How the Italian Beef Became the Iconic Sloppy Sandwich of Chicago

Al's Beef, Italian Beef Sandwich
Courtesy of Al's Beef
Courtesy of Al's Beef

With all due respect to the Chicago-style hot dog and deep-dish pizza, no food is more "Chicago" than the Italian beef sandwich. While it was most famously glorified by Jay Leno and playfully mocked by the Super Fans of Saturday Night Live, Chicago’s essential culinary invention stems from inauspicious (and sometimes shady) origins on the city’s West Side dating back nearly 100 years. Who invented the Italian beef? Depends who you ask.

How the Italian beef came to be

When tracing the history of the Italian beef, all roads lead through Al’s #1 Italian Beef on Taylor St. According to longtime Al’s owner Chris Pacelli, the sandwich's story starts around the end of World War I with a Chicago street peddler named Anthony Ferrari. Ferrari would drive around the city making deliveries of cold sandwiches and other lunches he cooked in his home to blue-collar workers at various locations around the city. One day he went to a local wedding and the course of Chicago culinary history was changed forever.

Anthony Ferrari, Al's Beef
Courtesy of Al’s Beef

While many in the beef business claim to have invented the Italian beef, the common ground is that its origins lie in the Italian-American immigrant tradition of the “peanut wedding” prevalent among Italians who immigrated to Chicago in the early 1900s. Because the new immigrants didn’t have much money, wedding receptions would be held in homes and church basements where peanuts and other cheap foods designed to feed as many people as possible were served. This included cuts of beef.

Pacelli says beef sandwiches at peanut weddings in the early days were originally cut rather thick and Ferrari noticed that if you slice the beef thinner and cook it in its own juices, you could feed 35-40 people instead of 15-20. The thinner cut came to be known as the Italian beef sandwich and afterwards Ferrari continued to provide the service at local weddings sporadically in addition to making to his usual lunch deliveries for the next 20 years until his son, Al, decided to make a business out of it. This is when things really get interesting.

Al Ferrari, Al's Beef
Courtesy of Al’s Beef

“It started as a front for a bookie operation,” says Pacelli (better known to neighborhood locals as “Bones”), whose father Chris Pacelli Sr. started the business with Bones’ uncle Al Ferrari in 1938. The original Al’s -- originally called Al’s Bar B-Q -- located at Harrison and Laflin St, was little more than a small outdoor patio (or “stand,” as there was no seating) where the family would take food orders out front while the gambling took place inside the restaurant in the back. “[Al] said, ‘I’ll do the beef stand, you guys take orders in the back,” says Pacelli.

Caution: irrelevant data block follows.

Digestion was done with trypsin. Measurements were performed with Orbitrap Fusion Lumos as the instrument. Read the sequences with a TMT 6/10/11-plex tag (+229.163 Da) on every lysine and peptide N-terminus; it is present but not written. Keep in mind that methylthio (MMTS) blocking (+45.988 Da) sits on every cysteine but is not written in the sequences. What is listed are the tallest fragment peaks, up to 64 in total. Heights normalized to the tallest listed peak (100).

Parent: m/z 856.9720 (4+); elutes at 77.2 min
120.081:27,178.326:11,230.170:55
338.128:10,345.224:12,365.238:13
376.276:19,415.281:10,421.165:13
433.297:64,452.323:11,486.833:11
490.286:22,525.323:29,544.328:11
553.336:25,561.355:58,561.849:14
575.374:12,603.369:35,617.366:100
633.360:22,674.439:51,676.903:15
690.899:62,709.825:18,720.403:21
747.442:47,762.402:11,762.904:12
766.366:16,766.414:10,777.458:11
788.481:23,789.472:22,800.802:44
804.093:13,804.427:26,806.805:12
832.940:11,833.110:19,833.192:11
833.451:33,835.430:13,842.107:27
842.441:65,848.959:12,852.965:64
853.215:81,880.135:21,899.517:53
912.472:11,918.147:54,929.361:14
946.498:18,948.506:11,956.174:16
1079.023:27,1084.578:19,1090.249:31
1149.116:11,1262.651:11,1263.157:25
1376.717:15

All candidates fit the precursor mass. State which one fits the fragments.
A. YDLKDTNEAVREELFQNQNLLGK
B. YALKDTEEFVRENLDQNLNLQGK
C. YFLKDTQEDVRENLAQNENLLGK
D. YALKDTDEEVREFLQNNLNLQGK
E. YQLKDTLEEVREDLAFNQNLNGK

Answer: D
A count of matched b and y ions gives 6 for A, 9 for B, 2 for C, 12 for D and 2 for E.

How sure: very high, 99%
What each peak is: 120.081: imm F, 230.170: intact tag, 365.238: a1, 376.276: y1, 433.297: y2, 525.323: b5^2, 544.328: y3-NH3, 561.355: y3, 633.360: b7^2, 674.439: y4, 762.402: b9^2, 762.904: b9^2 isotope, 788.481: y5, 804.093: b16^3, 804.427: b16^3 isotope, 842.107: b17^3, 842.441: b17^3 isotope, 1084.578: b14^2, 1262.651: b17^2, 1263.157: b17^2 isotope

Interestingly, both Pacelli’s father and Al worked other jobs during the day, Pacelli Sr. worked for a streetcar company and Ferrari drove a truck, so the stand would only open at night after they were done with their day shifts. The original Al’s operated this way for a couple of years until Al, seeking to turn it into a more legitimate business, as the Italian beef sandwich was growing more popular around the neighborhood, kicked out the gamblers.

As a sign of the growing popularity of the beef sandwich, Pacelli says crowds of 30-40 people would line up outside the beef stand just before midnight on Fridays as observant Italian-American Catholics living in the neighborhood, who couldn’t eat meat on Fridays, waited for the clock to strike midnight so they could indulge in their beef-soaked gluttony.

Al's Beef, Al's Beef Chicago
Courtesy of Al’s Beef

While certainly fun, Al’s account of history is disputed by some longtime heavy hitters in the local Italian beef scene. Pat Scala, whose grandfather Pasquale Scala founded Scala Packing Company in 1925, is one of the leading skeptics. The elder Scala, like Anthony Ferrari, was a peddler in Chicago’s West Side selling cold cuts and sausages out of a cart around the same time as Ferrari. Scala’s main business was selling beef, and he sold some of the roasts that were used at local peanut weddings around that time and, according to Pat Scala, his grandfather Pasquale would also slice the beef thin at weddings so more people could be fed more economically.